Even psychologically, you may find yourself drawn toward performing three actions in a row when it might be better to vary your actions. For example, in a typical turn, you might run, remove a tag, draw, and play an event. You can still do this in a deck with The Collective, but will you? You might be tempted to delay your runs by a turn spent on fast economy boosts, planning to run as many as five times on the next turn. Sometimes, this might be the right play, but at other times, this staggered tempo may be all the Corp needs to dash into a fast-advance strategy or collect enough credits to get its most frightening defenses online.
Naturally, The Collective plays well with economy cards, deriving more use from them than any other Runner can. This means The Collective should be able to fuel its icebreakers early and often. In turn, The Collective, like other Shaper identities, would likely excel at building a rig quickly, then going on runs that the Corp can’t stop.
What else might the future hold? Since The Collective wouldn’t be released into a vacuum, players should expect to find it accompanied by other cards that play off its themes and mechanics. What accompanying cards would you expect?
Up Close with Laramy Fisk – “Timing Is Everything”
|Laramy Fisk is all about subtlety. He’s an investor who knows how to seize the right moment to make his move, and his ability reflects this, “The first time you make a successful run on a central server each turn, you may force the Corp to draw 1 card.”
While this ability clearly combines well with cards like Deep Thought (Future Proof, 108) and Nerve Agent (Cyber Exodus, 41), Laramy Fisk’s greatest strength likely resides in his ability to pressure the Corp by accelerating its tempo. Many Corp players draw as few cards as possible, using their clicks, instead, to generate credits, install cards, and advance them. The fewer servers they build, the fewer targets they leave to the Runner. The fewer cards they draw, the fewer they have to protect. If he does nothing else, Laramy Fisk can force turtle Corps to draw twice as many cards as they’d like.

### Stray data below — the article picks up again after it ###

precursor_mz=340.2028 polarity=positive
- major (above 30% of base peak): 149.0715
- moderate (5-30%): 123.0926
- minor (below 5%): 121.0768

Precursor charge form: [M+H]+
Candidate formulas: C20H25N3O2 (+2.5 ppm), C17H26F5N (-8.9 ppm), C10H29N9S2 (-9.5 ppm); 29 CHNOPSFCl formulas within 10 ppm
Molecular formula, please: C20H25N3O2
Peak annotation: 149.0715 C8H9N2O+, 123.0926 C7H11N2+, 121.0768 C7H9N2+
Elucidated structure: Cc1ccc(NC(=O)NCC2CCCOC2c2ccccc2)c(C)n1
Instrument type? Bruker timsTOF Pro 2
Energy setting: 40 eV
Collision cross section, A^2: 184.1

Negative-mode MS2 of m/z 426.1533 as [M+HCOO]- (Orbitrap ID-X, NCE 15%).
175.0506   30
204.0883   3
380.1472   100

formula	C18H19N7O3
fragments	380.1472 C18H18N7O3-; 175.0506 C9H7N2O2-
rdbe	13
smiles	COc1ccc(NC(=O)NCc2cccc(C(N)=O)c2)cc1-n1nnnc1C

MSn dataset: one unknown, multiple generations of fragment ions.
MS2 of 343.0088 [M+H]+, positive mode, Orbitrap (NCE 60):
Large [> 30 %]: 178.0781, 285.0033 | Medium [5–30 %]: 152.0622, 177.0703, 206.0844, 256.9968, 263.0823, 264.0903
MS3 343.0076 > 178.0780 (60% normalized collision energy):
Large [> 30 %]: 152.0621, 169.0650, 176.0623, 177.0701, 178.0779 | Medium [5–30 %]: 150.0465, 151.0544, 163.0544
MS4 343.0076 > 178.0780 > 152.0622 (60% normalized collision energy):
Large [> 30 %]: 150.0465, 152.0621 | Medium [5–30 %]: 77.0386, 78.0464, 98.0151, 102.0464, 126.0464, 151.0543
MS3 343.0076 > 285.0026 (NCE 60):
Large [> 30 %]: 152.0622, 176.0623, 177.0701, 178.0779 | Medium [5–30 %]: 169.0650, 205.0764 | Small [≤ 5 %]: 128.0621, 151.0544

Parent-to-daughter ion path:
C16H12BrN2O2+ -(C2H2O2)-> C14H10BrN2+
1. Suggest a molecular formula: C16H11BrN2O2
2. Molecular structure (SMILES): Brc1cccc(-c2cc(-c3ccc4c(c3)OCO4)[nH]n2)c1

Ultimately, a Corp player forced to draw into cards faster than he wishes is going to draw more agendas than he can afford to protect. Whether the Corp player doesn’t draw enough ice to protect his servers, or just can’t find enough clicks to generate the credits to advance his agendas and rez his ice, a Corp under attack by Laramy Fisk is likely to find its HQ loaded with valuable, vulnerable agendas.
This means that Laramy Fisk builds would likely make good use of cards like R&D Interface (Future Proof, 107) and HQ Interface (Humanity’s Shadow, 85), but it also lends itself to intriguing designs for cards that might accompany this potential Runner identity. How would his subtlety play into the game? Would cards designed to accompany Laramy Fisk offer benefits for both the Corp and Runner? Would they exert subtle pressure on the Corp’s tempo and accelerate the game? Might we even see cards that trigger off the number of cards in HQ? What sort of cards could you envision to fit this potential runner’s themes and mechanics?
Upload Your Brain Patterns
What do you think about the styles of play these potential Runner identities may encourage? Which of the existing cards would best develop these play styles? What would you expect from future cards designed to enhance the impact either Runner identity would make on the game?
Based on the classic card game designed by Richard Garfield, Android: Netrunner The Card Game is a game for two players set in the dystopian future of Android. It pits monolothic megacorps against subversive netrunners in a high-stakes struggle for the control of valuable data.